Brass is an alloy of copper and zinc, in proportions which can be varied to achieve varying mechanical and electrical properties.
It is a substitutional alloy: atoms of the two constituents may replace each other within the same crystal structure. Brass is similar to bronze, another alloy containing copper, with tin in place of zinc; both bronze and brass may include small proportions of a range of other elements including arsenic, lead, phosphorus, aluminum, manganese, and silicon.
Brass has long been a popular material for decoration for its bright gold-like appearance, e.g. for drawer pulls and doorknobs. It has also been widely used for all sorts of utensils due to many properties, such as low melting point, workability (both with hand tools and with modern turning and milling machines), durability, electrical and thermal conductivity.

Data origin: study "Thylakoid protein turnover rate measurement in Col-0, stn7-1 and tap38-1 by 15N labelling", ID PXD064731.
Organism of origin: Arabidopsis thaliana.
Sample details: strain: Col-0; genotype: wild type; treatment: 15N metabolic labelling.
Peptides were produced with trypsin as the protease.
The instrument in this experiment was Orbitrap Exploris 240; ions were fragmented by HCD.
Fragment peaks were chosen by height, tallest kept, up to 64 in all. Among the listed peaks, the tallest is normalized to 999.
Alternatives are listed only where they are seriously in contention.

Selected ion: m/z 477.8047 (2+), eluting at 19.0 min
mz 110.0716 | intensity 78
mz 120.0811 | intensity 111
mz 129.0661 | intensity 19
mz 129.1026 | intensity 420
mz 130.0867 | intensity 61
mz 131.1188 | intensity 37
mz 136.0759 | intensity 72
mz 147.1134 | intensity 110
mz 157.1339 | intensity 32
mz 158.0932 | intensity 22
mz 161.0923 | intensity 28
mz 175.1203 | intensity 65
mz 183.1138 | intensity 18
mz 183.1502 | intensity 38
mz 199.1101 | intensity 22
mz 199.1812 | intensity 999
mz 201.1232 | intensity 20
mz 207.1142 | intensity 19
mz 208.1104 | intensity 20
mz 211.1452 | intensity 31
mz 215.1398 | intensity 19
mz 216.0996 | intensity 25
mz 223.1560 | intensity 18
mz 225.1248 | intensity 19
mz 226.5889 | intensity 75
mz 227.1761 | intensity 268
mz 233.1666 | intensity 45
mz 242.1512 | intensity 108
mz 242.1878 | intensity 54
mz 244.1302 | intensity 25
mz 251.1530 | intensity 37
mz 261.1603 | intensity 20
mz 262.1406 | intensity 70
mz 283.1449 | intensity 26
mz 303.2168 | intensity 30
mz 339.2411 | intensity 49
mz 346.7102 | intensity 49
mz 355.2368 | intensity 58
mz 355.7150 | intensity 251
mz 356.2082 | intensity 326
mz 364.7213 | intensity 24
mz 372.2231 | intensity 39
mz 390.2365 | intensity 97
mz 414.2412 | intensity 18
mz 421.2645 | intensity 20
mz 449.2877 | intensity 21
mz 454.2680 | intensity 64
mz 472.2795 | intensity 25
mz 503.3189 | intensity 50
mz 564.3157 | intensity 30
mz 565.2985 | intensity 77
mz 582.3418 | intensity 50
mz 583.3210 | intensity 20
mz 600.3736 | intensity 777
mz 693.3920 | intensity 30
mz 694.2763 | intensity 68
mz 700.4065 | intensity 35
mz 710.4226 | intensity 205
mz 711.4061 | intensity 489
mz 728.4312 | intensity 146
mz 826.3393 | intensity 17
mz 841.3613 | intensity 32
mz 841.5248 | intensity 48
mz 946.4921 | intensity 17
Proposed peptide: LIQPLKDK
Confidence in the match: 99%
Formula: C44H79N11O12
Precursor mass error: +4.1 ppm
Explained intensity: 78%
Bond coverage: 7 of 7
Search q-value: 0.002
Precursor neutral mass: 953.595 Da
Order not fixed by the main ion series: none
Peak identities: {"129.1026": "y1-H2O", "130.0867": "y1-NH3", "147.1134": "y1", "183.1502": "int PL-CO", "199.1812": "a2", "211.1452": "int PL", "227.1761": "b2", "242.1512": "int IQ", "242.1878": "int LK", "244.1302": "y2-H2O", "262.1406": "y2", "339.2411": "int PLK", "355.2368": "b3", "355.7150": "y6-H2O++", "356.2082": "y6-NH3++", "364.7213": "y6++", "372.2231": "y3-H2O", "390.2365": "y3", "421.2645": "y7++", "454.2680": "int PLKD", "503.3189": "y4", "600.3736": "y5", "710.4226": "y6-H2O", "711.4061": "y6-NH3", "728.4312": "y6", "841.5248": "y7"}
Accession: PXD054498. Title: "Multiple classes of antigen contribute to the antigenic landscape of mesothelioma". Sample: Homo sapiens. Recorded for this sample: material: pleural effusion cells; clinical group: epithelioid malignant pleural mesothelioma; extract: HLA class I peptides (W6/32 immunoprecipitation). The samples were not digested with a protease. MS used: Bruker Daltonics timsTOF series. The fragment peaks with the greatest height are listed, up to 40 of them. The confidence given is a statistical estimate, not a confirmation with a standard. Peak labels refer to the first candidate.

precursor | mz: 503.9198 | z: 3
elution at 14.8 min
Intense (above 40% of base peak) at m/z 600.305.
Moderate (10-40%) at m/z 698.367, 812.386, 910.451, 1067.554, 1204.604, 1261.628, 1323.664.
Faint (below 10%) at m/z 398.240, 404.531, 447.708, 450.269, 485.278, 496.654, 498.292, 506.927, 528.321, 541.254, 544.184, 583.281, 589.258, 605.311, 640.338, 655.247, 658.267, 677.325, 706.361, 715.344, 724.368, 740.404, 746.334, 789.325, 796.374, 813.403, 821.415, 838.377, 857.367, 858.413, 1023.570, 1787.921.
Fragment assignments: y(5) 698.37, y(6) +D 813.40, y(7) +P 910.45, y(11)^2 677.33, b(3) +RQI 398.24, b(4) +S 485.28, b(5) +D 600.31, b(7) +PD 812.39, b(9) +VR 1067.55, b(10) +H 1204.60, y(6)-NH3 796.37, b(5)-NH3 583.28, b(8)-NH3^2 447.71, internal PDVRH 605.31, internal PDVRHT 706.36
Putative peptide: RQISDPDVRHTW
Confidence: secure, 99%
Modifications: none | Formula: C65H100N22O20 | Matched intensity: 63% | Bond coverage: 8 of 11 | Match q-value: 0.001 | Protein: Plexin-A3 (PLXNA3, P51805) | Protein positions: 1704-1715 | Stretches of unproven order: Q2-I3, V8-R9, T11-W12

It is commonly used in applications where low friction and corrosion resistance is required, such as locks, hinges, gears, bearings, ammunition casings, zippers, plumbing, hose couplings, valves, and electrical plugs and sockets. It is also used extensively for musical instruments such as horns and bells. Brass is often used in situations in which it is important that sparks not be struck, such as in fittings and tools used near flammable or explosive materials.